Patricia Dugan Perlmuth, FCLC ‘79, is a massive fan of dance, and an ardent supporter of the Ailey/Fordham BFA program since its inception more than 24 years ago.
“I support the Denise Jefferson Memorial Fund, it enables dancers who otherwise would not be able to come to Fordham,” she said at a May 2 reception benefitting the program at the Lincoln Center campus. “I’m very joyful about that.”
Dugan Perlmuth said she has a mailing list of friends she invited to the Ailey/Fordham BFA in Dance Benefit Concert, which returned with live performances after a two-year hiatus due to the pandemic. More than 200 rush tickets were sold for the concert and the evening raised about $32,000.
That night, for nearly 90 minutes, students in the dual program honored the modern dance tradition through numbers drawing from ballet to modern jazz to hip-hop.
More than 120 student dancers are enrolled in the program, which allows students to earn a liberal arts undergraduate degree while also earning a BFA degree through study with the Ailey School, the official school of the Alvin Ailey American Dance Theater.
The evening drew supporters such as Fordham alumna Delia Peters, who attended Fordham in the 1980s while a full-time dancer at the New York City Ballet company.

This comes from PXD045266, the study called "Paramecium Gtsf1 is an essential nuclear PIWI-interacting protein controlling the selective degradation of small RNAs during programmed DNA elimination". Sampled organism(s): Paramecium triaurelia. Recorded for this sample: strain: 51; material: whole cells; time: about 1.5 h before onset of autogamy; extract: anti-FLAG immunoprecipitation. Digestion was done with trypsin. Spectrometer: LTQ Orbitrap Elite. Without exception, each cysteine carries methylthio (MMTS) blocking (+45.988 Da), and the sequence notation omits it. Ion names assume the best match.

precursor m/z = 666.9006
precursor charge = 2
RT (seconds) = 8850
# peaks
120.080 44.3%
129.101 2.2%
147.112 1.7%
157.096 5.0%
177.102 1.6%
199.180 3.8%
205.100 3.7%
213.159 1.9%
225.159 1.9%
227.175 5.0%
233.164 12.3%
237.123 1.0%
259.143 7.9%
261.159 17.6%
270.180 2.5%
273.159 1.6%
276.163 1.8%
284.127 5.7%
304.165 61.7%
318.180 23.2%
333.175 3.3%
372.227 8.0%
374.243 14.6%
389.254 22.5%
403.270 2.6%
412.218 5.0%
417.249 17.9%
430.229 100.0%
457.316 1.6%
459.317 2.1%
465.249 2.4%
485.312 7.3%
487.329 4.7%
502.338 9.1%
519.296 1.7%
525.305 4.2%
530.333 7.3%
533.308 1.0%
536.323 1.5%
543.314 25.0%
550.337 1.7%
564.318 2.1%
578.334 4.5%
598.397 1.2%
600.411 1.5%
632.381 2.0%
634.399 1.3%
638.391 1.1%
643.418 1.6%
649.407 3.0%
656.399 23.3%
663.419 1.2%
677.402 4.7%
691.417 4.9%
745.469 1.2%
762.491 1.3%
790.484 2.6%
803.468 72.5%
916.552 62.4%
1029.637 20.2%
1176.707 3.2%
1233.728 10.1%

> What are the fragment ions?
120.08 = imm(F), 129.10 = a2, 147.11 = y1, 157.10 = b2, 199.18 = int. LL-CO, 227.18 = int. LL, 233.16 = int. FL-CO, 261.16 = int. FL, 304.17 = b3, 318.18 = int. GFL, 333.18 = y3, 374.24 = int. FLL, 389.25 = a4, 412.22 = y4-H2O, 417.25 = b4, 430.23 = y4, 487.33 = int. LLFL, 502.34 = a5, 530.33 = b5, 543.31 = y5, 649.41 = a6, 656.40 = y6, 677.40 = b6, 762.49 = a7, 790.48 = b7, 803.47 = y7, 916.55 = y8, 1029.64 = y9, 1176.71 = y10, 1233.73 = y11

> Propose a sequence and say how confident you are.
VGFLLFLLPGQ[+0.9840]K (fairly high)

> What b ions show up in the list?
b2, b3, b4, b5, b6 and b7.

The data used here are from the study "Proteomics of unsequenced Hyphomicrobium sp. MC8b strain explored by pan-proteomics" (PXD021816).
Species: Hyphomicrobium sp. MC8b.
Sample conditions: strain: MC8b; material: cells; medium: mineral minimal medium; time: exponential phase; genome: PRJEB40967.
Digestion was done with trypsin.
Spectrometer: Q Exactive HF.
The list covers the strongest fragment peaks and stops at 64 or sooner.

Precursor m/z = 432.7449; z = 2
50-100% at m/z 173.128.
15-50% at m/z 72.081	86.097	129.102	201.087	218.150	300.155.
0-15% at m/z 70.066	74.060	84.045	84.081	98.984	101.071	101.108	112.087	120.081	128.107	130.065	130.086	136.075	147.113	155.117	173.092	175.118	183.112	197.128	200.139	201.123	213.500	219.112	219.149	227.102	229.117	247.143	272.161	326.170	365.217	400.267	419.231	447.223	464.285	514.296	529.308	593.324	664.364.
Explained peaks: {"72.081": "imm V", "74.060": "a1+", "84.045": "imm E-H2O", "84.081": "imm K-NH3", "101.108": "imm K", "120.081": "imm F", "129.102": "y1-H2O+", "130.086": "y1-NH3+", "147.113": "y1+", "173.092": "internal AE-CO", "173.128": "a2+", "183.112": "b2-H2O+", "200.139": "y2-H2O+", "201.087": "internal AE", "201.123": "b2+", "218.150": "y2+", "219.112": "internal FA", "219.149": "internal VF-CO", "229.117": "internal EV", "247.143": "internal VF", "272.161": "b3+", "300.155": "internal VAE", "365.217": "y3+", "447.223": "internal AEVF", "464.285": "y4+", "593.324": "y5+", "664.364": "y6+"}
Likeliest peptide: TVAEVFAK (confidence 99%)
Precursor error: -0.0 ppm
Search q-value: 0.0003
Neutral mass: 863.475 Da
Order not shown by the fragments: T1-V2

Was it hard to balance studies and dance? Not really, said the 1985 graduate.
“The skills we learn as professional dancers serve us very well here. Our papers were never late, we were never late for our tests, because, when that curtain goes up, you gotta be ready with your pointe shoes on, your hair up, your make up on–no excuses.”
Peters majored in the then-new Middle East Studies Program and retired from dancing three years after starting classes at Fordham. However, she continued working for the New York City Ballet in a different capacity before moving on to a career in law.
“I love Fordham. It made me a better-rounded person,” she said, adding that she also supports the Ailey/Fordham BFA program by serving on its benefit committee. “Contemporary dancers, I learned, have a longer lifespan to get into a [dance]company. They can do this. And, if they’re going to do this, then I want to be a part of making it the best it can be. And, it has turned out to be one of the best in the country.”